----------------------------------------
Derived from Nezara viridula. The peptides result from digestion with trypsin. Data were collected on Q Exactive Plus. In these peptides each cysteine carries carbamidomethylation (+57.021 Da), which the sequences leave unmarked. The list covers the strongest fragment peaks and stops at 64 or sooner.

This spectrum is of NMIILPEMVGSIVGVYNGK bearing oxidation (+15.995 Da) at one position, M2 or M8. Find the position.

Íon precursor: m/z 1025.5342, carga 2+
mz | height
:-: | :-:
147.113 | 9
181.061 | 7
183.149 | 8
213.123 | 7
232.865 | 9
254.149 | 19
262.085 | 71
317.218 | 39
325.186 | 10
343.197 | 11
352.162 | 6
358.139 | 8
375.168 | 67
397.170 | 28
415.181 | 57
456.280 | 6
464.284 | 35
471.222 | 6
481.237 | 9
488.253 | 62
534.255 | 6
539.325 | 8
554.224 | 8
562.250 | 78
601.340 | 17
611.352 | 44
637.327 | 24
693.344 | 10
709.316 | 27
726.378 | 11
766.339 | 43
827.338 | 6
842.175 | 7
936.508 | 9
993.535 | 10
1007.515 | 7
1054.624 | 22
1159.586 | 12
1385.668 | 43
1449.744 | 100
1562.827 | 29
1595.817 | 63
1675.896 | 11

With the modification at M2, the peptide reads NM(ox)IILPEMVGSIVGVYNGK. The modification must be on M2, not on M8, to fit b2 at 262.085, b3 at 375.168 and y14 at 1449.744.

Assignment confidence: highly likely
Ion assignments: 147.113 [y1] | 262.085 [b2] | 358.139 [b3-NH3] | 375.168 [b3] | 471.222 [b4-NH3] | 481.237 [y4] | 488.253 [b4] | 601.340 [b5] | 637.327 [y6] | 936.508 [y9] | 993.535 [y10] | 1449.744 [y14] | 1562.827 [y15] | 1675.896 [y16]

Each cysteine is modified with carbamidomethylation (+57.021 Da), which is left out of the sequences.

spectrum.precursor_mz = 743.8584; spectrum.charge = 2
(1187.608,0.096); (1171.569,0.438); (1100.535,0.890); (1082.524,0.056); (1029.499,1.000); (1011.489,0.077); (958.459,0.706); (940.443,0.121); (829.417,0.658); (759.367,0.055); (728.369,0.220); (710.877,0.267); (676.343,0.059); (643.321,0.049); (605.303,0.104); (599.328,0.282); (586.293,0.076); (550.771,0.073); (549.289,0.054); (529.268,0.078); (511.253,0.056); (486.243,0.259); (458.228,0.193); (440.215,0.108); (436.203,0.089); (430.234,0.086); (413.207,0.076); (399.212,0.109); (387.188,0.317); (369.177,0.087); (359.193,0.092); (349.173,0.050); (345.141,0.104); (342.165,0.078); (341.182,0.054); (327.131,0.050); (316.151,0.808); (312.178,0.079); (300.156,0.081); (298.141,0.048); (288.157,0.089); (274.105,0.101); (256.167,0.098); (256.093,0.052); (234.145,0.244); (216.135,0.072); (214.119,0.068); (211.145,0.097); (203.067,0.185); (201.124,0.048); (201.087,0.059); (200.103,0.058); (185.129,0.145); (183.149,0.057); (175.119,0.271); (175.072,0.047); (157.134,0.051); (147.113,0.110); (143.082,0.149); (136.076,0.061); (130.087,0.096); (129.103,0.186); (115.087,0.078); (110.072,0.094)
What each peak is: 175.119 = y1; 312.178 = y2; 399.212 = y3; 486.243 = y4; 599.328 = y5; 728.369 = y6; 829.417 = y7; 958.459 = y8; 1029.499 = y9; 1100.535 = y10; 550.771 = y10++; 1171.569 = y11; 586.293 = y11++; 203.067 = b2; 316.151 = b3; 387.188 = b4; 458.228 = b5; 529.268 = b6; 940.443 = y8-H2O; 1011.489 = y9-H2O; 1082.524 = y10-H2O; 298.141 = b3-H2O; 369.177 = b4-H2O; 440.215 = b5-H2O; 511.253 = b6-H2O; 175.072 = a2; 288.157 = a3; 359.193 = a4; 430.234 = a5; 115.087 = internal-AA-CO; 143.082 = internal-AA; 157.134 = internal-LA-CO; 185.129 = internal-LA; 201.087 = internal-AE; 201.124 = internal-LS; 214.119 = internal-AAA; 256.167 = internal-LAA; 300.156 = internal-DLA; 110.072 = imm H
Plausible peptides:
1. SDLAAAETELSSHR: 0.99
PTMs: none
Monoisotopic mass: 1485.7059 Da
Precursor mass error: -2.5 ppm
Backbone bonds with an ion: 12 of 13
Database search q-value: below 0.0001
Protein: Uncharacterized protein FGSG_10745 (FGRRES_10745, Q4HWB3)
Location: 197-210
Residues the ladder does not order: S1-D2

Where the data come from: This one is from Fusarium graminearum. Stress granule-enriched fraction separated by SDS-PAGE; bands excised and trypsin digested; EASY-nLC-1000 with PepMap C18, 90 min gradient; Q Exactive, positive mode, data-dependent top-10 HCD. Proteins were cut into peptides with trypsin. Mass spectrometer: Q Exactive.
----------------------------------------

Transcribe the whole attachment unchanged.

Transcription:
Derived from Nezara viridula. The peptides result from digestion with trypsin. Data were collected on Q Exactive Plus. In these peptides each cysteine carries carbamidomethylation (+57.021 Da), which the sequences leave unmarked. The list covers the strongest fragment peaks and stops at 64 or sooner.

This spectrum is of NMIILPEMVGSIVGVYNGK bearing oxidation (+15.995 Da) at one position, M2 or M8. Find the position.

Íon precursor: m/z 1025.5342, carga 2+
mz | height
:-: | :-:
147.113 | 9
181.061 | 7
183.149 | 8
213.123 | 7
232.865 | 9
254.149 | 19
262.085 | 71
317.218 | 39
325.186 | 10
343.197 | 11
352.162 | 6
358.139 | 8
375.168 | 67
397.170 | 28
415.181 | 57
456.280 | 6
464.284 | 35
471.222 | 6
481.237 | 9
488.253 | 62
534.255 | 6
539.325 | 8
554.224 | 8
562.250 | 78
601.340 | 17
611.352 | 44
637.327 | 24
693.344 | 10
709.316 | 27
726.378 | 11
766.339 | 43
827.338 | 6
842.175 | 7
936.508 | 9
993.535 | 10
1007.515 | 7
1054.624 | 22
1159.586 | 12
1385.668 | 43
1449.744 | 100
1562.827 | 29
1595.817 | 63
1675.896 | 11

With the modification at M2, the peptide reads NM(ox)IILPEMVGSIVGVYNGK. The modification must be on M2, not on M8, to fit b2 at 262.085, b3 at 375.168 and y14 at 1449.744.

Assignment confidence: highly likely
Ion assignments: 147.113 [y1] | 262.085 [b2] | 358.139 [b3-NH3] | 375.168 [b3] | 471.222 [b4-NH3] | 481.237 [y4] | 488.253 [b4] | 601.340 [b5] | 637.327 [y6] | 936.508 [y9] | 993.535 [y10] | 1449.744 [y14] | 1562.827 [y15] | 1675.896 [y16]

Each cysteine is modified with carbamidomethylation (+57.021 Da), which is left out of the sequences.

spectrum.precursor_mz = 743.8584; spectrum.charge = 2
(1187.608,0.096); (1171.569,0.438); (1100.535,0.890); (1082.524,0.056); (1029.499,1.000); (1011.489,0.077); (958.459,0.706); (940.443,0.121); (829.417,0.658); (759.367,0.055); (728.369,0.220); (710.877,0.267); (676.343,0.059); (643.321,0.049); (605.303,0.104); (599.328,0.282); (586.293,0.076); (550.771,0.073); (549.289,0.054); (529.268,0.078); (511.253,0.056); (486.243,0.259); (458.228,0.193); (440.215,0.108); (436.203,0.089); (430.234,0.086); (413.207,0.076); (399.212,0.109); (387.188,0.317); (369.177,0.087); (359.193,0.092); (349.173,0.050); (345.141,0.104); (342.165,0.078); (341.182,0.054); (327.131,0.050); (316.151,0.808); (312.178,0.079); (300.156,0.081); (298.141,0.048); (288.157,0.089); (274.105,0.101); (256.167,0.098); (256.093,0.052); (234.145,0.244); (216.135,0.072); (214.119,0.068); (211.145,0.097); (203.067,0.185); (201.124,0.048); (201.087,0.059); (200.103,0.058); (185.129,0.145); (183.149,0.057); (175.119,0.271); (175.072,0.047); (157.134,0.051); (147.113,0.110); (143.082,0.149); (136.076,0.061); (130.087,0.096); (129.103,0.186); (115.087,0.078); (110.072,0.094)
What each peak is: 175.119 = y1; 312.178 = y2; 399.212 = y3; 486.243 = y4; 599.328 = y5; 728.369 = y6; 829.417 = y7; 958.459 = y8; 1029.499 = y9; 1100.535 = y10; 550.771 = y10++; 1171.569 = y11; 586.293 = y11++; 203.067 = b2; 316.151 = b3; 387.188 = b4; 458.228 = b5; 529.268 = b6; 940.443 = y8-H2O; 1011.489 = y9-H2O; 1082.524 = y10-H2O; 298.141 = b3-H2O; 369.177 = b4-H2O; 440.215 = b5-H2O; 511.253 = b6-H2O; 175.072 = a2; 288.157 = a3; 359.193 = a4; 430.234 = a5; 115.087 = internal-AA-CO; 143.082 = internal-AA; 157.134 = internal-LA-CO; 185.129 = internal-LA; 201.087 = internal-AE; 201.124 = internal-LS; 214.119 = internal-AAA; 256.167 = internal-LAA; 300.156 = internal-DLA; 110.072 = imm H
Plausible peptides:
1. SDLAAAETELSSHR: 0.99
PTMs: none
Monoisotopic mass: 1485.7059 Da
Precursor mass error: -2.5 ppm
Backbone bonds with an ion: 12 of 13
Database search q-value: below 0.0001
Protein: Uncharacterized protein FGSG_10745 (FGRRES_10745, Q4HWB3)
Location: 197-210
Residues the ladder does not order: S1-D2

Where the data come from: This one is from Fusarium graminearum. Stress granule-enriched fraction separated by SDS-PAGE; bands excised and trypsin digested; EASY-nLC-1000 with PepMap C18, 90 min gradient; Q Exactive, positive mode, data-dependent top-10 HCD. Proteins were cut into peptides with trypsin. Mass spectrometer: Q Exactive.